Meet Bettina Sherick, Founder of Hollywood in Pixels, a non-profit organization that preserves Hollywood’s vast digital history and celebrates Hollywood's vibrant digital community, and SVP, Consumer Insights and Innovation at 20th Century Fox.
Photos: Don Lupo Photography
How did you get started in advertising? What's been your career road map?
For most of my career I’ve been in marketing, not advertising. Particularly for those of us in the early days of digital, we were responsible for so much of the digital marketing mix because it was so new, and the traditional teams were focused on TV and print.
I started out in retail and sales. My career really took off after grad school when I launched the e-commerce business for the retailer I worked for at the time. It was 1999, and most people were still trying to figure out their e-commerce strategy, or they were spending millions launching e-commerce sites. I was a marketing manager at the time, and I pitched the idea of launching an online store for a mere $300K. At first I got a "Yes", but then the funding was pulled after a bad financial quarter.
However, I had a friend who was employee number 73 at Yahoo, and she helped me broker a deal to be one of the first stores in the Yahoo Shopping mall. I convinced my employer to fund my project for only $30K. We did get an online store launched for that little amount, and we started selling the very first day we launched. By the first month we were selling at the same rate as one of the small stores, with a fraction of the overhead. I left shortly after the store launch and moved over to Warner Bros. Studio Store as the Director of E-Commerce Marketing.
The AOL merger eliminated my role at WB, and I ended up taking a role with 20th Century Fox Home Entertainment International as their first-ever digital marketing executive. I moved over to the theatrical side of the business and eventually rose to SVP, International Strategic Digital Marketing. After running various digital initiatives at Fox for 14 years, I took some time to pursue other projects and started my own non-profit company: Hollywood in Pixels (HIP). HIP was established to preserve Hollywood’s vast digital history and to connect and celebrate the vibrant Hollywood digital community.
HIP is now three years old, and we keep getting more interest and involvement every year. I recently returned to Fox as well in a new and exciting role as a part of the new Data Strategy group.
What keeps you motivated? Do you have a personal motto?
My motivation come from within. I have continual drive to be a better (kinder) person, to be the best mom I can be for my son, and to do work that matters. Career-wise, I thrive when I'm working on projects that combine storytelling and tech in a groundbreaking, never-been-done-before way.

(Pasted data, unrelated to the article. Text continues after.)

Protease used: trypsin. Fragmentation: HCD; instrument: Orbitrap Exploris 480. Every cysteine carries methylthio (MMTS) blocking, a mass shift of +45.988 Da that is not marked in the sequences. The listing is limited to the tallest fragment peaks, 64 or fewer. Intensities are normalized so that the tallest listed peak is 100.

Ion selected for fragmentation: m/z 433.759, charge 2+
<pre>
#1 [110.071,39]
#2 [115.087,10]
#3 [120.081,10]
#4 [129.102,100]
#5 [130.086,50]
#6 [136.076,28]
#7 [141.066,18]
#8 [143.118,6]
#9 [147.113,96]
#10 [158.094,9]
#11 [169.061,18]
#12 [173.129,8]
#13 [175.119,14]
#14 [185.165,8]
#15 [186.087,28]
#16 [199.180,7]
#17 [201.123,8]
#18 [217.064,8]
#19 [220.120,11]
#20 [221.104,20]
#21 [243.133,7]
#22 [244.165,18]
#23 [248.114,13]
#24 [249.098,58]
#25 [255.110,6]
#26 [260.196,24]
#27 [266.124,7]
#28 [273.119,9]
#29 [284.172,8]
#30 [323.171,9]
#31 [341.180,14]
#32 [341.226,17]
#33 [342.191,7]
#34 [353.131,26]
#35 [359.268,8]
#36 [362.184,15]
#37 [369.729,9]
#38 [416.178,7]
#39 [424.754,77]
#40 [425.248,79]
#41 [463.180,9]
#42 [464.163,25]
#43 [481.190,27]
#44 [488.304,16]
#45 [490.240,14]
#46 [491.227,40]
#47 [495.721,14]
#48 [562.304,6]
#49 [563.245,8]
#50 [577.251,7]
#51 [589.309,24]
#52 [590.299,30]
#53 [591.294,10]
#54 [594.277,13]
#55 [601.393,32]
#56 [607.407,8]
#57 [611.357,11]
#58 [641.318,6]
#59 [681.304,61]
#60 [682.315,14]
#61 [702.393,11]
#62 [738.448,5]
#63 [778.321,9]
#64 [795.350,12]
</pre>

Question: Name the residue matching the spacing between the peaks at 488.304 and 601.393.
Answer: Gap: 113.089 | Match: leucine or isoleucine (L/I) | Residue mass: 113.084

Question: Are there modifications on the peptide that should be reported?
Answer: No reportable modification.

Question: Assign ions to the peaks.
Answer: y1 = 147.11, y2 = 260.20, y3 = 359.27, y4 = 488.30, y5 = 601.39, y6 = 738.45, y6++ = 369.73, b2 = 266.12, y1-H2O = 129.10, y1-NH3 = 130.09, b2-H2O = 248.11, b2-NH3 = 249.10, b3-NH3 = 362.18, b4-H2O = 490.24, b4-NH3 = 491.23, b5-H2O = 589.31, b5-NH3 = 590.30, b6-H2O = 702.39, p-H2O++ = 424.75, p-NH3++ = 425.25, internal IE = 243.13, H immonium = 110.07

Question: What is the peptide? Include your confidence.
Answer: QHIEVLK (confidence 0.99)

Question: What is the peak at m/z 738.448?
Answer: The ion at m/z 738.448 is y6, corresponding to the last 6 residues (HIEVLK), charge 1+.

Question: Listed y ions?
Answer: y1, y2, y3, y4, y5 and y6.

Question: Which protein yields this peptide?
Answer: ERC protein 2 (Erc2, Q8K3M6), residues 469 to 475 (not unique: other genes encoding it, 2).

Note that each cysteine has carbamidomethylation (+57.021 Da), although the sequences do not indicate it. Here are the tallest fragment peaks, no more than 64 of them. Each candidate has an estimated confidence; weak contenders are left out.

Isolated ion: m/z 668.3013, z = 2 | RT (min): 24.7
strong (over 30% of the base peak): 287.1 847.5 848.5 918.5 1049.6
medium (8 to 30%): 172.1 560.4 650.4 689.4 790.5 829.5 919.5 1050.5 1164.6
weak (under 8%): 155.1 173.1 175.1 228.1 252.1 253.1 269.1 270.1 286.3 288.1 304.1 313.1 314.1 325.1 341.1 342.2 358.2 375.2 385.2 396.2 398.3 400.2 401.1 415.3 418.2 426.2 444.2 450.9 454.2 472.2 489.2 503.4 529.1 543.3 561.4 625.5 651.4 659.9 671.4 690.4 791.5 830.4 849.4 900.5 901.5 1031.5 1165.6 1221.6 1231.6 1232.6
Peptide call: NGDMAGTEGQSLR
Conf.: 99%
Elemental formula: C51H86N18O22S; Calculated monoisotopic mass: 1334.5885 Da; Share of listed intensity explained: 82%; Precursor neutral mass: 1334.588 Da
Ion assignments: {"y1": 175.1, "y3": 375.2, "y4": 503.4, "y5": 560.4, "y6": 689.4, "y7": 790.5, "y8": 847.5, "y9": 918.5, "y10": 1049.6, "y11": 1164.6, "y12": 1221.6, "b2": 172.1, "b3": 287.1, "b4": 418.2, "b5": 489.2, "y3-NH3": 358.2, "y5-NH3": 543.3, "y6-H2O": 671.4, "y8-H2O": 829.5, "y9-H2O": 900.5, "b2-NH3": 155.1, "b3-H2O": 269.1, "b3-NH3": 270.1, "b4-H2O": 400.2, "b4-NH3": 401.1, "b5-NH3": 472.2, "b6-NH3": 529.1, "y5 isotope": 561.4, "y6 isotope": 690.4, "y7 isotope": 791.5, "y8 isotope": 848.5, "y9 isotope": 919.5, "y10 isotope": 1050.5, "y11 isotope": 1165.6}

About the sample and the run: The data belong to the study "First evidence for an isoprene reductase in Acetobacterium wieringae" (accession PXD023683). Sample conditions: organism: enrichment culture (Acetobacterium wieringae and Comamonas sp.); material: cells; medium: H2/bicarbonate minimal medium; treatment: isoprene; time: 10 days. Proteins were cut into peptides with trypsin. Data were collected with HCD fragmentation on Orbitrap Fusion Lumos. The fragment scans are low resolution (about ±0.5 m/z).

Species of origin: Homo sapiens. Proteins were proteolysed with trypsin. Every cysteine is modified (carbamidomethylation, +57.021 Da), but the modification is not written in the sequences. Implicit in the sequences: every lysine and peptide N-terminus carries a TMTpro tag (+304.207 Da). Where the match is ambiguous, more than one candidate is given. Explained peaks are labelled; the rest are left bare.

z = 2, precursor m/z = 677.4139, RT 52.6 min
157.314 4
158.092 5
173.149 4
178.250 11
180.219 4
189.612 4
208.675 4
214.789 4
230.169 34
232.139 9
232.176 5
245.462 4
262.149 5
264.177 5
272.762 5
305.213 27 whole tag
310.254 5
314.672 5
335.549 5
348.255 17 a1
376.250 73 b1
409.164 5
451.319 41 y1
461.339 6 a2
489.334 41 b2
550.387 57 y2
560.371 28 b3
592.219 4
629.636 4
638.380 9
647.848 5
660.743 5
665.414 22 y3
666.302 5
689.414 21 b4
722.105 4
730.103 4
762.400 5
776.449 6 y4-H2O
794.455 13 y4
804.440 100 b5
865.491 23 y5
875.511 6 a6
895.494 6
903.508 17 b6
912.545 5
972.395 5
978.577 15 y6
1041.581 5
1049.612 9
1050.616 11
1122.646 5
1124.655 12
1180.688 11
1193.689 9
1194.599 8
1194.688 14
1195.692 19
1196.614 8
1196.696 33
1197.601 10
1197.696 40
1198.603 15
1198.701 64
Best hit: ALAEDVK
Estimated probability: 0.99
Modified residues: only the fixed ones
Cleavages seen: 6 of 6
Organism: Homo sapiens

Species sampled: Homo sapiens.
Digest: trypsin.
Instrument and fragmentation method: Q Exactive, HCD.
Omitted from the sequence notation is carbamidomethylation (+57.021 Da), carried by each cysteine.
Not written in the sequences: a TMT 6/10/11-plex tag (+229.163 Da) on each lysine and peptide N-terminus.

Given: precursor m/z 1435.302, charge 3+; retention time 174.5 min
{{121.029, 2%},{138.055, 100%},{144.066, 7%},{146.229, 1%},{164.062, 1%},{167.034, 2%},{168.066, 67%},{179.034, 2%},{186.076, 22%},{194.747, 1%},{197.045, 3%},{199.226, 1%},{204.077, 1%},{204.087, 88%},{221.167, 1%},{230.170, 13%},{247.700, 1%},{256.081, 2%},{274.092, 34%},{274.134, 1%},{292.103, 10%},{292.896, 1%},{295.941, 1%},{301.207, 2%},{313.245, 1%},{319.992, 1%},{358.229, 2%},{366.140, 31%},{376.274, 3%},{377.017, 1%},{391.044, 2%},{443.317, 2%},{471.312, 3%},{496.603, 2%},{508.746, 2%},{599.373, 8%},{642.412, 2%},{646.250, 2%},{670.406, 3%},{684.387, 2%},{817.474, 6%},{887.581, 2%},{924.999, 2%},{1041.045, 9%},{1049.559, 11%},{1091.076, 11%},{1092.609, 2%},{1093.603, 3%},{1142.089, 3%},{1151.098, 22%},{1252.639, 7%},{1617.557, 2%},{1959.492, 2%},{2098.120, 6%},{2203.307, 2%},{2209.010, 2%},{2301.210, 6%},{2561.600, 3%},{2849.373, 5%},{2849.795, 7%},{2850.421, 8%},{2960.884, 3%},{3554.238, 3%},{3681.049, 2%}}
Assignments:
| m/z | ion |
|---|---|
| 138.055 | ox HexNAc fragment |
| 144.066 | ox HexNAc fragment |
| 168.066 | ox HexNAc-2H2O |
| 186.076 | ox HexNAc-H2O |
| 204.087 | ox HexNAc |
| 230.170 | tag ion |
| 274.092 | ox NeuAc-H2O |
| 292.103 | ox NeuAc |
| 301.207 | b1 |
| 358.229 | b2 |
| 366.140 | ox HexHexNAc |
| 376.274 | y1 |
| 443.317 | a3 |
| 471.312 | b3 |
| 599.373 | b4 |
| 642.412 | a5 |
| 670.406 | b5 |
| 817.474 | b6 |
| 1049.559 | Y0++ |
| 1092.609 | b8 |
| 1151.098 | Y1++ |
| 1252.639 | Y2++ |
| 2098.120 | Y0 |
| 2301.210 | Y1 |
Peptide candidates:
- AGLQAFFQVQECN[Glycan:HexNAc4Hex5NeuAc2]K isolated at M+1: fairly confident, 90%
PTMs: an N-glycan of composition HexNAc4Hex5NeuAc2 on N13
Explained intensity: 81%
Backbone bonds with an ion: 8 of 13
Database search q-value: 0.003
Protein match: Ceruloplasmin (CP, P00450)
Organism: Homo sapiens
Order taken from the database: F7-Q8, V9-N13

I don’t have a personal motto, no. No one go-to platitude.
What excites you most about this industry?
Digital has forever changed the science of advertising and marketing in such a profound way. We can engage with consumers now in ways that once were imagined only in science fiction books and movies. I love living in the future. It excites me, somewhat frightens me, and I feel very lucky to work on a team whose sole raison d'être is to innovate.
Where is advertising heading? What do the next five years look like?
The future is all about data. Right now, everyone is trying to figure out what data is important for their business, what’s directional, and what signals and signposts matter. Eventually the data will point the way, but only to those who are willing to listen, try, and experiment. Savvy consumers are already more adept at knowing what data signals they’re leaving for marketers, and that behavior will only get more pervasive. A handful of companies will continue to hold the lion's share of consumer data, but there is room for every company to understand and implement the signals their consumers are willing to share. And, the fight for net neutrality is going to be a big factor in what the future will hold in this arena.
What advice do you have for Black advertising professionals that are beginning their career?
Find mentors. Don’t stop being a student: read articles and blogs, watch online videos, go to seminars, take classes at UCLA Extension or General Assembly. Volunteer. Get involved in your company beyond just your day job; what clubs or interest groups are offered? Take advantage of them. Get to know recruiters for your industry and make sure they know where you are and what you’re working on, even if you’re not looking for a new job.
What should our industry be talking about in 2018?
Inclusivity, intersectionality, diversity. We should be talking (and doing) a lot about those three things.
Any closing thoughts?
Thank you for taking the time to highlight women of color in the industry. I think it’s important, especially now.